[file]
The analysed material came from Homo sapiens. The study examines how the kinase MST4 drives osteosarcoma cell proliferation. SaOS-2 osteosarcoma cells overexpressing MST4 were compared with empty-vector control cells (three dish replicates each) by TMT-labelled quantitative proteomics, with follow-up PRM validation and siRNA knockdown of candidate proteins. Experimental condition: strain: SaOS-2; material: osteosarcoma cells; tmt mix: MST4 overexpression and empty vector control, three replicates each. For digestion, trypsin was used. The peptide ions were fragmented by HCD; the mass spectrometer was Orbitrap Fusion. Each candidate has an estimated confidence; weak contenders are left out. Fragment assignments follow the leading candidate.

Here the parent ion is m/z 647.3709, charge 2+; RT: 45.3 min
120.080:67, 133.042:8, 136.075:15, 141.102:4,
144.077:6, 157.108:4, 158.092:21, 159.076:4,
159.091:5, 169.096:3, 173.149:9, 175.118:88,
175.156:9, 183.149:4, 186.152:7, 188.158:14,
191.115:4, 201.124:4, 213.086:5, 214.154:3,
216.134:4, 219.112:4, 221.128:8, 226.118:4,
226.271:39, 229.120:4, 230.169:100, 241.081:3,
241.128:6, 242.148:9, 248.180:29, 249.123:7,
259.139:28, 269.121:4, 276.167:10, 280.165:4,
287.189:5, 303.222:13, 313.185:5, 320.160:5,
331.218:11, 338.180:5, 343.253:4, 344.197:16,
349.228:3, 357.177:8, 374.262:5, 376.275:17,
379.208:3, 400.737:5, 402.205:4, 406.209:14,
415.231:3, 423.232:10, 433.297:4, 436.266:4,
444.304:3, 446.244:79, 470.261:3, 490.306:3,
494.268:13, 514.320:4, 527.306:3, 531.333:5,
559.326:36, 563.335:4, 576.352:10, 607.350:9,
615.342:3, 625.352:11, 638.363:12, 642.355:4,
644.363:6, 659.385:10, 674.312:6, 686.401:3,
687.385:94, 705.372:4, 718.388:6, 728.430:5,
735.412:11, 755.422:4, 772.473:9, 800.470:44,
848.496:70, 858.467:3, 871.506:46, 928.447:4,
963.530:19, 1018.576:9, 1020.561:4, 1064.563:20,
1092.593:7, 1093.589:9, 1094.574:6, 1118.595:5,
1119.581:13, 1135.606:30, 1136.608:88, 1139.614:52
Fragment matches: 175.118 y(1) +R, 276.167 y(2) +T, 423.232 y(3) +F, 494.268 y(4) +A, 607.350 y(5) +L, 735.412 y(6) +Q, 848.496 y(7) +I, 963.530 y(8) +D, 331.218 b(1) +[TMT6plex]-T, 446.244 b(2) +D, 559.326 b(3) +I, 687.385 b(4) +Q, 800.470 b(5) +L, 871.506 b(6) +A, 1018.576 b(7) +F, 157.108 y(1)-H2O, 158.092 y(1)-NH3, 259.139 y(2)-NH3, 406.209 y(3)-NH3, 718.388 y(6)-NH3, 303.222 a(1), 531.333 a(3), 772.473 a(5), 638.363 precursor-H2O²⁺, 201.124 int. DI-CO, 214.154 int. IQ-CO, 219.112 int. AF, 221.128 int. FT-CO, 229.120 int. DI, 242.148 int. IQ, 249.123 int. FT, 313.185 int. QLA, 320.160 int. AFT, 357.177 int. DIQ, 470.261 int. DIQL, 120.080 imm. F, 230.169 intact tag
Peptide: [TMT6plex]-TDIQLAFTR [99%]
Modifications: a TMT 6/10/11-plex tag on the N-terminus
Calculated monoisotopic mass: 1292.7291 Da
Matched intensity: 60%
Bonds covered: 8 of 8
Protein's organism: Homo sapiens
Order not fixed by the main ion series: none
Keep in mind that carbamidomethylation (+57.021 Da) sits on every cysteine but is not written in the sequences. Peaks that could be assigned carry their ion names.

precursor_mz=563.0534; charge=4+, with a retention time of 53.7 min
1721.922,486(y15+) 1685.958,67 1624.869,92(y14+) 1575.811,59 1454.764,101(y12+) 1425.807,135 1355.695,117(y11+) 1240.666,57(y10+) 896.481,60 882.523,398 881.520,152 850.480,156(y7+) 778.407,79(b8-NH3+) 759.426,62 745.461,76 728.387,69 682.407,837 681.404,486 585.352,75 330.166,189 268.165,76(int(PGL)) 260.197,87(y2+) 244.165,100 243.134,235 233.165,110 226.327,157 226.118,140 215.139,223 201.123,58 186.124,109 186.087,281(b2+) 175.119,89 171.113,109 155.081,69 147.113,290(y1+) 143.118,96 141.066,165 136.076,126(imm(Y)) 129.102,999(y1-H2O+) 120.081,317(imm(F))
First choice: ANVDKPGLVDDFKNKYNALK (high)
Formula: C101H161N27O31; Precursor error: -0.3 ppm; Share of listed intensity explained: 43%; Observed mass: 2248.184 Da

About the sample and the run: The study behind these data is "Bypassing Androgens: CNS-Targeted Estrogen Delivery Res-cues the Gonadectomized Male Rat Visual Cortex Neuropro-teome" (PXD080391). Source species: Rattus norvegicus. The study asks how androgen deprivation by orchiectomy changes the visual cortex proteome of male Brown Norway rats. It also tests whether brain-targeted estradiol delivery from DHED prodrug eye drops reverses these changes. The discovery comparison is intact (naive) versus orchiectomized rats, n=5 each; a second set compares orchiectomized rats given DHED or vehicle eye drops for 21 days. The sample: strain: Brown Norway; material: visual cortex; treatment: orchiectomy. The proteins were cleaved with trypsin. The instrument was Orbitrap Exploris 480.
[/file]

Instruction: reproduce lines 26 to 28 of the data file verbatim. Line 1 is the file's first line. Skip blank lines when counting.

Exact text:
1092.593:7, 1093.589:9, 1094.574:6, 1118.595:5,
1119.581:13, 1135.606:30, 1136.608:88, 1139.614:52
Fragment matches: 175.118 y(1) +R, 276.167 y(2) +T, 423.232 y(3) +F, 494.268 y(4) +A, 607.350 y(5) +L, 735.412 y(6) +Q, 848.496 y(7) +I, 963.530 y(8) +D, 331.218 b(1) +[TMT6plex]-T, 446.244 b(2) +D, 559.326 b(3) +I, 687.385 b(4) +Q, 800.470 b(5) +L, 871.506 b(6) +A, 1018.576 b(7) +F, 157.108 y(1)-H2O, 158.092 y(1)-NH3, 259.139 y(2)-NH3, 406.209 y(3)-NH3, 718.388 y(6)-NH3, 303.222 a(1), 531.333 a(3), 772.473 a(5), 638.363 precursor-H2O²⁺, 201.124 int. DI-CO, 214.154 int. IQ-CO, 219.112 int. AF, 221.128 int. FT-CO, 229.120 int. DI, 242.148 int. IQ, 249.123 int. FT, 313.185 int. QLA, 320.160 int. AFT, 357.177 int. DIQ, 470.261 int. DIQL, 120.080 imm. F, 230.169 intact tag